UN warns of collapse in Yemen amid Saudi-led assault

The United Nations (UN) High Commissioner for Human Rights, Zeid Raad Al Hussein, released a statement on Tuesday warning that the Yemen is “on the verge of total collapse.” Scores of civilians have been killed in airstrikes led by Saudi Arabia and Egypt in direct violation of international law.

“The situation in Yemen is extremely alarming, with dozens of civilians killed over the past four days,” Al Hussein stated, expressing shock at the killing of dozens of refugees by a Saudi airstrike on the Al Mazraq camp in northern Yemen. Doctors Without Borders reported that Monday’s bombing had claimed the lives of at least 40 civilians, wounding another 200.

Airstrikes by a coalition of Sunni-majority countries began last Thursday against the Iranian-supported Shiite Houthi militia and Yemeni military forces loyal to former dictator Ali Abdullah Saleh. Saudi Arabia is seeking to militarily defeat the Houthis and their allies and reinstate President Adb Rabbuh Mansour Hadi, who fled the country last week. An impending attack by Houthi militia and Saleh loyalists on Hadi’s compound in the southern port city of Aden was the catalyst for the Saudi-led assault.

The United States, which has provided intelligence and logistical support for the airstrikes, gave further support to the growing bloodbath in Yemen with the announcement on Tuesday that it would resume the delivery of weapons and military equipment to Egypt, which has pledged to send ground forces into Yemen.

US President Barack Obama approved the delivery of 12 F-16 jet fighters, 20 Harpoon anti-ship missiles, and 125 M1A1 Abrams tank kits. The shipment of new equipment and weapons had been halted in the aftermath of the military coup that brought military dictator Abdel Fattah Al Sisi to power.

The deeply impoverished Yemeni population is bearing the brunt of the expanding US-backed air war. Airstrikes have destroyed homes, hospitals, schools and critical infrastructure in civilian areas throughout the country. Bombs have been dropped on airports and power plants in the capital city of Sanaa, the Houthi stronghold of Saada, and the western port city of Hodeida. Thousands of people have already been displaced, with many fleeing the major urban areas for rural villages where they are less likely to be killed by an airstrike.

Al Hussein reported that a division of the Yemeni army loyal to Saleh along with several allied Houthi rebel brigades attacked three hospitals in the district of Dhale, resulting in an as yet unknown number of civilian causalities. The UN has confirmed that since Friday at least 93 civilians have been killed and another 364 wounded by airstrikes and ground battles in the cities of Sanaa, Sadaa, Dhale, Hodaida and Lahij.

Saudi Foreign Minister Prince Saud al-Faisal stated that the bombing campaign, codenamed Operation Resolute Storm, would continue until “security, stability and unity” was achieved in Yemen.

The ongoing assault has been backed with repeated threats of an imminent ground invasion, aimed at militarily defeating the Houthis, to be led by Saudi Arabia and Egypt with contingents of soldiers from Sudan and possibly Pakistan.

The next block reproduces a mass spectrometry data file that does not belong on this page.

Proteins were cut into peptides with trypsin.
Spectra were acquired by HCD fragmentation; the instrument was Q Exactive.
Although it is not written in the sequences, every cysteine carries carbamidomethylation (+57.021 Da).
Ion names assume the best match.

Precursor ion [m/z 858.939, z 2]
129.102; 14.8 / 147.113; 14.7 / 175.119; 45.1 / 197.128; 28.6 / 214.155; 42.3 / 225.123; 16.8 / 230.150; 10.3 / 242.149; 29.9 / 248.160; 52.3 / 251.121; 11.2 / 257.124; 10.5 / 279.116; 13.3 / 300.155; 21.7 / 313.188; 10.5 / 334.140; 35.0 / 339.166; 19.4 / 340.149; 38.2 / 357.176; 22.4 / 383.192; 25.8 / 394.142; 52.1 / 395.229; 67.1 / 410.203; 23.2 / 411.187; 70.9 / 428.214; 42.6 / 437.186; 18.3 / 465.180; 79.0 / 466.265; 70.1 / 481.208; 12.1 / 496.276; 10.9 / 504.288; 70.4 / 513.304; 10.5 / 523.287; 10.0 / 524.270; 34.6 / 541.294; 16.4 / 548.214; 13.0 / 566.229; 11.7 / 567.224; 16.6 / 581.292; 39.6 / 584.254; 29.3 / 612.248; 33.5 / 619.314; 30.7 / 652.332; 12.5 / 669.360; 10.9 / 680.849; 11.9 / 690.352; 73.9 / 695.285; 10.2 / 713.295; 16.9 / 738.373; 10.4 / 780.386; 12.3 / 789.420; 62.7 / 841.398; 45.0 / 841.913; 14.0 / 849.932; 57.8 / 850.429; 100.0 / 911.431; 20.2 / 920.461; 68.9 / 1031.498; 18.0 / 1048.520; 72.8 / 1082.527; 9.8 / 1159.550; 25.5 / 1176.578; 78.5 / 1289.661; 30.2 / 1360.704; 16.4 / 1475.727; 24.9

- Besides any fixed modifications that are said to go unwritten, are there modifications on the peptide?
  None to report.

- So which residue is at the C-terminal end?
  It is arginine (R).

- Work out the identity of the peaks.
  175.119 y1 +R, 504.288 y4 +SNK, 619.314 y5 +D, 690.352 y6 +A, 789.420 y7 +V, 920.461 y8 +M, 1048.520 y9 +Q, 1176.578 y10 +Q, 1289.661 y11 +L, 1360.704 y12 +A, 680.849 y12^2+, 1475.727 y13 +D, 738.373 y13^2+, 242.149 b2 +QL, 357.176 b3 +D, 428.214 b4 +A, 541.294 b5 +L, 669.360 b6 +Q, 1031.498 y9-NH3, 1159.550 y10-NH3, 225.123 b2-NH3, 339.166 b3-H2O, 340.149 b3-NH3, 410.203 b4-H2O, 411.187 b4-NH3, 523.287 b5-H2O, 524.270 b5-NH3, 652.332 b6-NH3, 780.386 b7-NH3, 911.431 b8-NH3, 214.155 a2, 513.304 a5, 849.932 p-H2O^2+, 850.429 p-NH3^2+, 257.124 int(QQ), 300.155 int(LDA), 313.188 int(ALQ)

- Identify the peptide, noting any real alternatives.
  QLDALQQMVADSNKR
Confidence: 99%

While Prime Minister Nawaz Sharif pledged “all potentials of the Pakistani army” in a phone call with the Saudi king over the weekend, the Pakistani government has yet to give open support to the air war. Pakistani Defense Minister Kawaja Asif and foreign affairs adviser Sartaj Aziz met with Saudi Defense Minister Prince Mohammed bin Salman Al Saud in the Saudi capital of Riyadh on Tuesday to discuss their country’s role in the coalition. There are concerns within Pakistan that any intervention will exacerbate existing tensions between Pakistani Sunni majority and its Shiite minority.

Saudi spokesman Brigadier General Ahmed Asseri told reporters on Tuesday that the initiation of plans for a ground invasion was not “automatic” and that any eventual ground war would be targeted to specific areas of the country. Despite this equivocation, Asseri concluded that “when the coalition forces confirm the need for land operation, it will not hesitate to carry this out.”

Even as it remained unclear when a Saudi-led ground war would begin Yemeni foreign minister Riyadh Yaseen, who remains loyal to Hadi, told reporters on Tuesday that he had requested a Saudi-led invasion “as soon as possible.”

Saudi Arabia has mobilized approximately 150,000 soldiers and has positioned heavy artillery and other military equipment on its border with Yemen. Multiple exchanges of rocket and artillery fire between Houthi and Saudi forces were reported along the border on Tuesday. Explosions were heard in the Shida and Al Hisama district of Saada province and in the town of Haradh in Hajja province. Residents in the area also reported Tuesday that Saudi helicopters have made multiple incursions into Yemeni airspace all along the border.

As another component of the assault, Saudi Arabia and its partners, including Egypt, have initiated a naval blockade on Yemen’s ports under the pretext of blocking weapons and supplies from reaching the Houthi fighters. The blockade has the potential to intensify hunger in a country that currently imports 90 percent of its basic wheat and rice stock. It is estimated that if food imports were to be blocked, Yemen would exhaust its reserves in approximately six months.